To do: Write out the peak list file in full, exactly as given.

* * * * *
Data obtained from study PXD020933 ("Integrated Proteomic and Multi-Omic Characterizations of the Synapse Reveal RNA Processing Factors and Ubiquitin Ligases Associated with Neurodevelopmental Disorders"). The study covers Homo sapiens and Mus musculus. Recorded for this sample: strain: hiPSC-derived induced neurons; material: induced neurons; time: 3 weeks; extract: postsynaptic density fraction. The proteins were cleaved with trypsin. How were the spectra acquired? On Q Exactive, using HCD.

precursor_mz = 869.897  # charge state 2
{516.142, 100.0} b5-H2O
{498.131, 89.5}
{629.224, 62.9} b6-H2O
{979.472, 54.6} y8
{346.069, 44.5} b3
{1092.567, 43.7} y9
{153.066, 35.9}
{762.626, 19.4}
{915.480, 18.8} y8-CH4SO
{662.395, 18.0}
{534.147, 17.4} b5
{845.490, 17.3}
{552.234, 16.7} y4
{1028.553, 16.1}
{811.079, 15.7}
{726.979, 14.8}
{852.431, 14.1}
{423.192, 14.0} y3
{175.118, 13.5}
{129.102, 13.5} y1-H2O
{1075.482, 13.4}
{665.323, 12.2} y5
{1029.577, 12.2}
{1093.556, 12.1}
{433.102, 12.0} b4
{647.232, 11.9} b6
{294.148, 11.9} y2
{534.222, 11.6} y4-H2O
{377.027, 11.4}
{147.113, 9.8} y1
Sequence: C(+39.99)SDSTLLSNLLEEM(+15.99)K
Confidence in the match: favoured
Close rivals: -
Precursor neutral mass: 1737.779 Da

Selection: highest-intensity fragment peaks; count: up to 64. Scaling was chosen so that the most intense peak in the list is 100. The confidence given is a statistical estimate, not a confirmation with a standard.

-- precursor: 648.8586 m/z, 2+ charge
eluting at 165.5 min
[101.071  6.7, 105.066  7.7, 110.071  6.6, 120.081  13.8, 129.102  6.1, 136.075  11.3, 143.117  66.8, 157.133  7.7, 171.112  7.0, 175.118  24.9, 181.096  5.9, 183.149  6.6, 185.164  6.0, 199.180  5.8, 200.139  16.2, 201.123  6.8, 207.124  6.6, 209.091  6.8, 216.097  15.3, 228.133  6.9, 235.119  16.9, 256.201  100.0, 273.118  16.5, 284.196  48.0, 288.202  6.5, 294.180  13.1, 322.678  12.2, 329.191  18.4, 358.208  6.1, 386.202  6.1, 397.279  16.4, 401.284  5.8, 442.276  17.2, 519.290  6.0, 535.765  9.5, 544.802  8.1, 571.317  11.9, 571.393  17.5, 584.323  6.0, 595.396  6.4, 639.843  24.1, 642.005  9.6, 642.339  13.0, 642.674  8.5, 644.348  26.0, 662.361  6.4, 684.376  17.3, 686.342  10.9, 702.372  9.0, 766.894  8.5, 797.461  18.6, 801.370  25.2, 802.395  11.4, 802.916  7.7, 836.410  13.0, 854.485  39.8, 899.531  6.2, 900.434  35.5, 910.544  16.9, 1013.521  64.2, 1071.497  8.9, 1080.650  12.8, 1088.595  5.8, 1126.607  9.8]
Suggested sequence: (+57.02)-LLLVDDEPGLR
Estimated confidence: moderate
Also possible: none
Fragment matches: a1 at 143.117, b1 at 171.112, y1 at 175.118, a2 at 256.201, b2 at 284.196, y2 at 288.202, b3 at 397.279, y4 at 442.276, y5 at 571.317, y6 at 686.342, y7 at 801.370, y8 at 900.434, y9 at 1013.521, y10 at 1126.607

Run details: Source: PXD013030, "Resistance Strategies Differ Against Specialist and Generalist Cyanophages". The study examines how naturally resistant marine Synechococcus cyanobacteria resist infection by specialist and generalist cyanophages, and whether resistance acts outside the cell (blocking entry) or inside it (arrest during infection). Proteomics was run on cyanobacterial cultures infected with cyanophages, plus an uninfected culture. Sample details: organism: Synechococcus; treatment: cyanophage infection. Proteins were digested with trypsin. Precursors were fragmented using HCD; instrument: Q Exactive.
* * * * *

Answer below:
Data obtained from study PXD020933 ("Integrated Proteomic and Multi-Omic Characterizations of the Synapse Reveal RNA Processing Factors and Ubiquitin Ligases Associated with Neurodevelopmental Disorders"). The study covers Homo sapiens and Mus musculus. Recorded for this sample: strain: hiPSC-derived induced neurons; material: induced neurons; time: 3 weeks; extract: postsynaptic density fraction. The proteins were cleaved with trypsin. How were the spectra acquired? On Q Exactive, using HCD.

precursor_mz = 869.897  # charge state 2
{516.142, 100.0} b5-H2O
{498.131, 89.5}
{629.224, 62.9} b6-H2O
{979.472, 54.6} y8
{346.069, 44.5} b3
{1092.567, 43.7} y9
{153.066, 35.9}
{762.626, 19.4}
{915.480, 18.8} y8-CH4SO
{662.395, 18.0}
{534.147, 17.4} b5
{845.490, 17.3}
{552.234, 16.7} y4
{1028.553, 16.1}
{811.079, 15.7}
{726.979, 14.8}
{852.431, 14.1}
{423.192, 14.0} y3
{175.118, 13.5}
{129.102, 13.5} y1-H2O
{1075.482, 13.4}
{665.323, 12.2} y5
{1029.577, 12.2}
{1093.556, 12.1}
{433.102, 12.0} b4
{647.232, 11.9} b6
{294.148, 11.9} y2
{534.222, 11.6} y4-H2O
{377.027, 11.4}
{147.113, 9.8} y1
Sequence: C(+39.99)SDSTLLSNLLEEM(+15.99)K
Confidence in the match: favoured
Close rivals: -
Precursor neutral mass: 1737.779 Da

Selection: highest-intensity fragment peaks; count: up to 64. Scaling was chosen so that the most intense peak in the list is 100. The confidence given is a statistical estimate, not a confirmation with a standard.

-- precursor: 648.8586 m/z, 2+ charge
eluting at 165.5 min
[101.071  6.7, 105.066  7.7, 110.071  6.6, 120.081  13.8, 129.102  6.1, 136.075  11.3, 143.117  66.8, 157.133  7.7, 171.112  7.0, 175.118  24.9, 181.096  5.9, 183.149  6.6, 185.164  6.0, 199.180  5.8, 200.139  16.2, 201.123  6.8, 207.124  6.6, 209.091  6.8, 216.097  15.3, 228.133  6.9, 235.119  16.9, 256.201  100.0, 273.118  16.5, 284.196  48.0, 288.202  6.5, 294.180  13.1, 322.678  12.2, 329.191  18.4, 358.208  6.1, 386.202  6.1, 397.279  16.4, 401.284  5.8, 442.276  17.2, 519.290  6.0, 535.765  9.5, 544.802  8.1, 571.317  11.9, 571.393  17.5, 584.323  6.0, 595.396  6.4, 639.843  24.1, 642.005  9.6, 642.339  13.0, 642.674  8.5, 644.348  26.0, 662.361  6.4, 684.376  17.3, 686.342  10.9, 702.372  9.0, 766.894  8.5, 797.461  18.6, 801.370  25.2, 802.395  11.4, 802.916  7.7, 836.410  13.0, 854.485  39.8, 899.531  6.2, 900.434  35.5, 910.544  16.9, 1013.521  64.2, 1071.497  8.9, 1080.650  12.8, 1088.595  5.8, 1126.607  9.8]
Suggested sequence: (+57.02)-LLLVDDEPGLR
Estimated confidence: moderate
Also possible: none
Fragment matches: a1 at 143.117, b1 at 171.112, y1 at 175.118, a2 at 256.201, b2 at 284.196, y2 at 288.202, b3 at 397.279, y4 at 442.276, y5 at 571.317, y6 at 686.342, y7 at 801.370, y8 at 900.434, y9 at 1013.521, y10 at 1126.607

Run details: Source: PXD013030, "Resistance Strategies Differ Against Specialist and Generalist Cyanophages". The study examines how naturally resistant marine Synechococcus cyanobacteria resist infection by specialist and generalist cyanophages, and whether resistance acts outside the cell (blocking entry) or inside it (arrest during infection). Proteomics was run on cyanobacterial cultures infected with cyanophages, plus an uninfected culture. Sample details: organism: Synechococcus; treatment: cyanophage infection. Proteins were digested with trypsin. Precursors were fragmented using HCD; instrument: Q Exactive.